One percent of individuals in the UK Biobank cohort apparently without diabetes have undiagnosed type 2 diabetes, suggests an analysis that found it can take more than 5 years for a diagnosis to be made.
The research was presented at the European Association for the Study of Diabetes (EASD) Virtual Meeting 2020 on September 24, held online due to the COVID-19 pandemic.
Dr Katherine Young, from the College of Medicine and Health at the University of Exeter, and colleagues, looked at data on more than 200,000 individuals from the UK Biobank who had had glycated haemoglobin (HbA1c) measured at baseline.
They found 1% with levels indicative of type 2 diabetes, yet comparison with primary care records showed it took a median of more than 2 years for them to be diagnosed, with nearly a quarter still undiagnosed after 5 years.
Dr Young said in a press release that their study "shows that population-level screening could identify cases of type 2 diabetes far earlier and potentially reduce complications".
She added that, while a preliminary analysis suggested that the diagnostic delays "did not significantly impact diabetes-related complications in this group of people, further research is required to ascertain whether screening for diabetes in this age group would reduce diabetes-related complications".
Undetected Type 2 Diabetes
Dr Faye Riley, senior research communications officer at Diabetes UK, which was not involved in the study, said: "Type 2 diabetes can go undetected for years and this research flags that all too often people can have the condition but not know it.
"The first signs of type 2 diabetes can be hard to pick up but getting diagnosed early gives people the best chance of avoiding devastating complications and living a long and healthy life with type 2 diabetes."
She continued: "12.3 million people in the UK are at an increased risk of developing the condition, but often people are unaware of their risk."
Presenting the study, Dr Young said that "approximately 4 million people in the UK have diabetes", of whom more than 90% have type 2 disease.
She added that it is thought that an additional 500,000 people may be living with undiagnosed diabetes, "where the longer the delay before these people receive a diagnosis, the higher the risk of complications from higher blood glucose levels".
Dr Young noted that "there have been discussions in the UK and elsewhere recently regarding whether routine screening for diabetes should be carried out, particularly in older adults".
However, she pointed out: "We actually have very little data on the impact of these proposed screening programmes.
"We don’t know how many people would be identified, how much earlier they would be diagnosed, and what the benefits would be in terms of any possible reductions in terms of complications."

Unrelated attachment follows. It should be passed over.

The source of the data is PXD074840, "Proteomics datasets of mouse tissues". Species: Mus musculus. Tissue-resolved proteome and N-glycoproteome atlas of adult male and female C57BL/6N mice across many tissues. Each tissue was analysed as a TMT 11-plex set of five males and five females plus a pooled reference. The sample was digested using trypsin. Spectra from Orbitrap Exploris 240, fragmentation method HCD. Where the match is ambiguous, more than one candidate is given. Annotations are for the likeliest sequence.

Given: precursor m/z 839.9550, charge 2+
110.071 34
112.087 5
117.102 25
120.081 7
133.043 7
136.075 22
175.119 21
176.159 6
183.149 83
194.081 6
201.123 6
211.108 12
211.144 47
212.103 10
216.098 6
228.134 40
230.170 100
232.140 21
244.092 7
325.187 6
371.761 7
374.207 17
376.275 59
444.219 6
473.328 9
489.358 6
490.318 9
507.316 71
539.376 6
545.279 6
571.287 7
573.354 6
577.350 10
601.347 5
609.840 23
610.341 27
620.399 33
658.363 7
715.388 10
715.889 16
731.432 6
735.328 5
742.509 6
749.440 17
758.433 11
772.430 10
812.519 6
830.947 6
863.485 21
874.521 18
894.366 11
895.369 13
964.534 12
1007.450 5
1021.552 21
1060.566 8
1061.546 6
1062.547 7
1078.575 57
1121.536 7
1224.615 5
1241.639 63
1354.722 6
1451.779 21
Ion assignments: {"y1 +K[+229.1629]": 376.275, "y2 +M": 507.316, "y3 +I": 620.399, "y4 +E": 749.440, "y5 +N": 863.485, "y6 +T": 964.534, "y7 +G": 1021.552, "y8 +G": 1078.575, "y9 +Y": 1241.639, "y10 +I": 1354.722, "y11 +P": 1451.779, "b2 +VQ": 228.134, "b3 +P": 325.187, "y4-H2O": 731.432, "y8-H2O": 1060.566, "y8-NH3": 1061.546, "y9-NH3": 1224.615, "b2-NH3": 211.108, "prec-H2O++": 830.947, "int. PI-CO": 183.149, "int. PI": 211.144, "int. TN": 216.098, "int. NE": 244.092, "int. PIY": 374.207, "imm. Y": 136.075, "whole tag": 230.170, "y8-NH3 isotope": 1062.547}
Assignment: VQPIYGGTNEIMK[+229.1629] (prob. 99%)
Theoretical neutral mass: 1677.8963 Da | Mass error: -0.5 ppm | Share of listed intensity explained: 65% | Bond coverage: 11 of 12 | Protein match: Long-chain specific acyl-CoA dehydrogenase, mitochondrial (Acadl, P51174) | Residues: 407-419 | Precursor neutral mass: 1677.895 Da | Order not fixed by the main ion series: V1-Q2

To investigate further, the team selected individuals aged 40–70 years from the UK Biobank database who had an HbA1c measurement at baseline; primary care data available, and no evidence of a diabetes diagnosis prior to recruitment.
Undiagnosed diabetes was defined as an HbA1c level ≥48 mmol/mol at the baseline assessment, with measurements recalibrated after finding that they were systematically lower than those in primary care records for the same cohort in cases where readings were taken within 100 days of each other.
Diabetes diagnosis dates were defined as the earliest date in the primary care records for a diagnosis code for diabetes; a prescription for glucose-lowering medication, or an HbA1c measurement ≥48 mmol/mol, whichever came first.
From 466,488 people in the UK Biobank cohort with an HbA1c reading measured at baseline, 216,644 had primary care data available, and 201,465 had no evidence of a diabetes diagnosis prior to recruitment.
Of these, 2022 (1%) had a baseline HbA1c level ≥48 mmol/l, indicating undiagnosed diabetes.
Primary care data covering the period immediately after the baseline assessment was available for 1648 patients.
The team determined that individuals with undiagnosed diabetes were older than those without, at a median age of 61 versus 58 years (p<0.001), and were more likely to be male, at 60% versus 45% (p<0.001).
Individuals with undiagnosed diabetes also had a significantly higher body mass index than those without, at 31.0 kg/m2 versus 26.6 kg/m2 (p<0.001).
Analysis revealed that the median time to a clinical diagnosis of diabetes among those with undiagnosed disease at baseline was 2.3 years, at an interquartile range of 0.8–4.7 years.
It was calculated that 23% of patients with undiagnosed diabetes at baseline still had not received a diagnosis for the condition 5 years later.
Dr Young said that further work in progress "will include examining the impact of delays in diagnosis on clinical care, including diabetes related complications".
The research is funded by Professor Andrew Hattersley's Novo Nordisk Foundation Diabetes Prize for Excellence.
No relevant financial relationships declared.
EASD Virtual Meeting 2020: Abstract 331. Presented September 24.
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Cite this: Liam Davenport. Thousands of Undiagnosed T2D Cases Found in UK Biobank Cohort - Medscape - Sep 25, 2020.